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Autoworkers, GM Continue Talks During Strike

United Auto Workers union-represented employees walked out of General Motors plants Monday in the first nationwide strike against a U.S. automaker since 1976. Two experts recount the day's events and the walkout's impact.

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    From Michigan to Indiana and Texas, thousands of United Auto Workers walked off their jobs at General Motors plants and joined picket lines.


    Today is like, I guess, just a boiling point, because for the last four years we've given up so much trying to help the company itself, and we've just gotten nothing in return.


    Representatives from the union and General Motors failed to reach an agreement for a new contract.


    Nobody wins. Nobody ever wins. It's a shame that grown people can't sit across the table from one another and not try to take something from somebody else.


    GM's contract with the union expired 10 days ago but was extended hour by hour. Both sides were mum on specifics, but talks centered on job security and on health care benefits; those benefits cost the company more than $5 billion a year, or about $1,500 a car.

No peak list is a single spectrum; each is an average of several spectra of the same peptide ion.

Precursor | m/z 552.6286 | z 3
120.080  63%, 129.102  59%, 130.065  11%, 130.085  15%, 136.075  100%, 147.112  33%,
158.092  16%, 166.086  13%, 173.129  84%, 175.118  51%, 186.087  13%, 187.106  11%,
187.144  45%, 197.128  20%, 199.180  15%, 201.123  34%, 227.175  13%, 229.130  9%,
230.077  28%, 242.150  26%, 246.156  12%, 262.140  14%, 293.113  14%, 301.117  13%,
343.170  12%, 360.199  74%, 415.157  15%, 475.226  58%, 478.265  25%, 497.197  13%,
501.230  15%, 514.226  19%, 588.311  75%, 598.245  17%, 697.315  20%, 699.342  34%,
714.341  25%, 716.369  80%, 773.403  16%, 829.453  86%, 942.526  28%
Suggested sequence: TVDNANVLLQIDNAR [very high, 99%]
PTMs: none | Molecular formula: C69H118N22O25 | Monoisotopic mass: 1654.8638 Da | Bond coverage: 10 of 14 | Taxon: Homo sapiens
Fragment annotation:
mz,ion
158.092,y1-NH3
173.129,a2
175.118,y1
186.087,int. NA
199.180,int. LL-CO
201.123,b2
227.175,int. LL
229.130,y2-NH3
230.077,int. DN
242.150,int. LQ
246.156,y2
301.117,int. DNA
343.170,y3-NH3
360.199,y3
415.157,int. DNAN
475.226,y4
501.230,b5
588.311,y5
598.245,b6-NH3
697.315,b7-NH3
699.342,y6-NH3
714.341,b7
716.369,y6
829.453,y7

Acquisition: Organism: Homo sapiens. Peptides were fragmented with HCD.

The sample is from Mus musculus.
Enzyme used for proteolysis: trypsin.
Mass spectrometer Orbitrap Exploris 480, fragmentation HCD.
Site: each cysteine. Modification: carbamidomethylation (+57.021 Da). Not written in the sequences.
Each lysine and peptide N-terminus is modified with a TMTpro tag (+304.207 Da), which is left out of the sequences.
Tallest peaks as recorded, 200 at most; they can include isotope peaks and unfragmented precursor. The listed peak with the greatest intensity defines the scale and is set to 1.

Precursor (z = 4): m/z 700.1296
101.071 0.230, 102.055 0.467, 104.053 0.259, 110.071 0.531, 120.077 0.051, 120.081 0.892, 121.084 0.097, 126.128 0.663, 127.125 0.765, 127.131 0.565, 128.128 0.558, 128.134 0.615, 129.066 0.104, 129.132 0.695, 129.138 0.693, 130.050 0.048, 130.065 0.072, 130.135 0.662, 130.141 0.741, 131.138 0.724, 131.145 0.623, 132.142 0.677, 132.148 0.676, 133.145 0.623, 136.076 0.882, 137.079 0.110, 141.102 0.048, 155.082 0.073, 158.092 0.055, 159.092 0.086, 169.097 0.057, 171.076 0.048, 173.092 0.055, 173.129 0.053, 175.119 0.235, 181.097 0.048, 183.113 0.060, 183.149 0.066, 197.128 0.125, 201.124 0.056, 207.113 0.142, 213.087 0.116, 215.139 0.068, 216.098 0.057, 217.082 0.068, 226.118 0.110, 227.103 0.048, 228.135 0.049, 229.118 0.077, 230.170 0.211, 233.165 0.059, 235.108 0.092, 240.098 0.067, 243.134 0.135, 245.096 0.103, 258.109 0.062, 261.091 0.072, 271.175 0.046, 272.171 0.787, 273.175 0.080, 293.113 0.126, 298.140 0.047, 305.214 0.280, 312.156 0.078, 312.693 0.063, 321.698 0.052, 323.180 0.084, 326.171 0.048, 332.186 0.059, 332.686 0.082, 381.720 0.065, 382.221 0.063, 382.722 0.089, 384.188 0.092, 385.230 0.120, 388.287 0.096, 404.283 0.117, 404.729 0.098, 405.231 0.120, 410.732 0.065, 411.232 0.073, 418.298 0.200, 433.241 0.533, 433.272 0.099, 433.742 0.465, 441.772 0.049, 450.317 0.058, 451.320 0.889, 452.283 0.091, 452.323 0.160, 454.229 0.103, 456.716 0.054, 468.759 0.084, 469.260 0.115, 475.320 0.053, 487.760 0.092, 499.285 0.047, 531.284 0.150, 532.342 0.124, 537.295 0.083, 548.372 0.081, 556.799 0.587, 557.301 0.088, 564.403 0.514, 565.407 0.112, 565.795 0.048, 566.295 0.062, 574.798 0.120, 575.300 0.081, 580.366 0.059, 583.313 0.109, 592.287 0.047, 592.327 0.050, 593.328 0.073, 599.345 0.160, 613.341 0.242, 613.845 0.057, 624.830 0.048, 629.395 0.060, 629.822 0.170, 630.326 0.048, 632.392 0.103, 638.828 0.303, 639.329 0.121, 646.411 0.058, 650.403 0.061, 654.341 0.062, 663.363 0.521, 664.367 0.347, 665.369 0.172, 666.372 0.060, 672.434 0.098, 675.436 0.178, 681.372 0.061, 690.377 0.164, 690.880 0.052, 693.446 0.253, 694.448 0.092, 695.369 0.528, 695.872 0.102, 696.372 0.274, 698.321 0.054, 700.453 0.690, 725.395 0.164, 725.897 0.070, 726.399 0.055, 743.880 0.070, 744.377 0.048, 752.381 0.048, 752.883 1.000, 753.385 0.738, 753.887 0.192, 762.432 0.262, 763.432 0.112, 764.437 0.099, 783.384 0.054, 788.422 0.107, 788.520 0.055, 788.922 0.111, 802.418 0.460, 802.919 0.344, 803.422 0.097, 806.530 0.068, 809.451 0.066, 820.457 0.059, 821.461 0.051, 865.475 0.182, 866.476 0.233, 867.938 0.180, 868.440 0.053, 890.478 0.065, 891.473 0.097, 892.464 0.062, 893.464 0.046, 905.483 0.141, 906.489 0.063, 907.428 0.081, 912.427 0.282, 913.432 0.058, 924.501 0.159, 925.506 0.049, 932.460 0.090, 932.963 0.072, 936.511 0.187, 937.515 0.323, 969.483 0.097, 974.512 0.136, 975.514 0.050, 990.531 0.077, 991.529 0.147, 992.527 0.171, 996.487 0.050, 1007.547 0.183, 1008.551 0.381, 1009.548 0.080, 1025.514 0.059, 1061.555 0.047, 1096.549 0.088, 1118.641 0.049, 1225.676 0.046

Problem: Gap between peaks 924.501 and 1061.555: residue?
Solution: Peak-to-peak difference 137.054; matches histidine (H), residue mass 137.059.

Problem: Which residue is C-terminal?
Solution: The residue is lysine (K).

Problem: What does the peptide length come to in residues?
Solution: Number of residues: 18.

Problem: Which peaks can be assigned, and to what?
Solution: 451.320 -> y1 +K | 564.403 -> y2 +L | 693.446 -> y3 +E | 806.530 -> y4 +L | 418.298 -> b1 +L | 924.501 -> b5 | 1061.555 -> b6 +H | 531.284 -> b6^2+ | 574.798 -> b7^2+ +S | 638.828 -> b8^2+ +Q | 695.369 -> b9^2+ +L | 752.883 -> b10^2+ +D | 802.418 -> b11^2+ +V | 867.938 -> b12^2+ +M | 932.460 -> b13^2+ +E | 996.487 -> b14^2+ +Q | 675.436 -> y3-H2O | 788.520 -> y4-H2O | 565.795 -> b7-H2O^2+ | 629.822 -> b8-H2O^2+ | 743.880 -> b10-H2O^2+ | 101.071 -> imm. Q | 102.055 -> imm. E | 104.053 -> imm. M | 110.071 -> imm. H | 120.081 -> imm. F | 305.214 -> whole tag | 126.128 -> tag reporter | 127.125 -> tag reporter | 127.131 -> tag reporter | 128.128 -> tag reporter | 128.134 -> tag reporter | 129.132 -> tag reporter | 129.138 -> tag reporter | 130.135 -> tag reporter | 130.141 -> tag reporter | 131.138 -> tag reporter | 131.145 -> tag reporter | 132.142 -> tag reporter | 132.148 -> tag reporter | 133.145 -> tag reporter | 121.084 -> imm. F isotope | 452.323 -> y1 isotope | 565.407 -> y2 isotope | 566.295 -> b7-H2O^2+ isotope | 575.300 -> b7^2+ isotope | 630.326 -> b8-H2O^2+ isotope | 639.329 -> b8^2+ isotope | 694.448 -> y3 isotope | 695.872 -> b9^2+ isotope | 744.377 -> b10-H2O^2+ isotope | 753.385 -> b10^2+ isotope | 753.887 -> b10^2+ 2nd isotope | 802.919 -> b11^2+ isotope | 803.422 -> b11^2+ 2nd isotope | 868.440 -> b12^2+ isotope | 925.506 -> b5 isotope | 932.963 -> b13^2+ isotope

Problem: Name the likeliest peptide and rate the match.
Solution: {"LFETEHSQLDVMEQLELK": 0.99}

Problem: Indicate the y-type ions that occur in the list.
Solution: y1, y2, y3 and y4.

GM has been pushing a so-called "health care trust," known as the Voluntary Employees Beneficiary Association, or VEBA. That would allow the company to move $51 billion in unfunded health costs off its books into a trust to be managed by the union. For its part, the union sought more job security for its workers.

    Ron Gettelfinger is the president of the UAW.

  • RON GETTELFINGER, President, United Auto Workers:

    We're talking about investment, and we're talking about job creation. We're talking about product being committed into the plant. We're also talking about what our workers deserve out of this contract from an economic standpoint.

    We were very disappointed in this round of negotiations to discover as we moved forward that it was a one-way set of negotiations. It was going to be General Motors' way at the expense of the workers.


    General Motors did not hold a news conference. Instead, they issued a written statement and expressed disappointment with the union's decision. It said, "The bargaining involves complex, difficult issues that affect the job security of our U.S. workforce and the long-term viability of the company."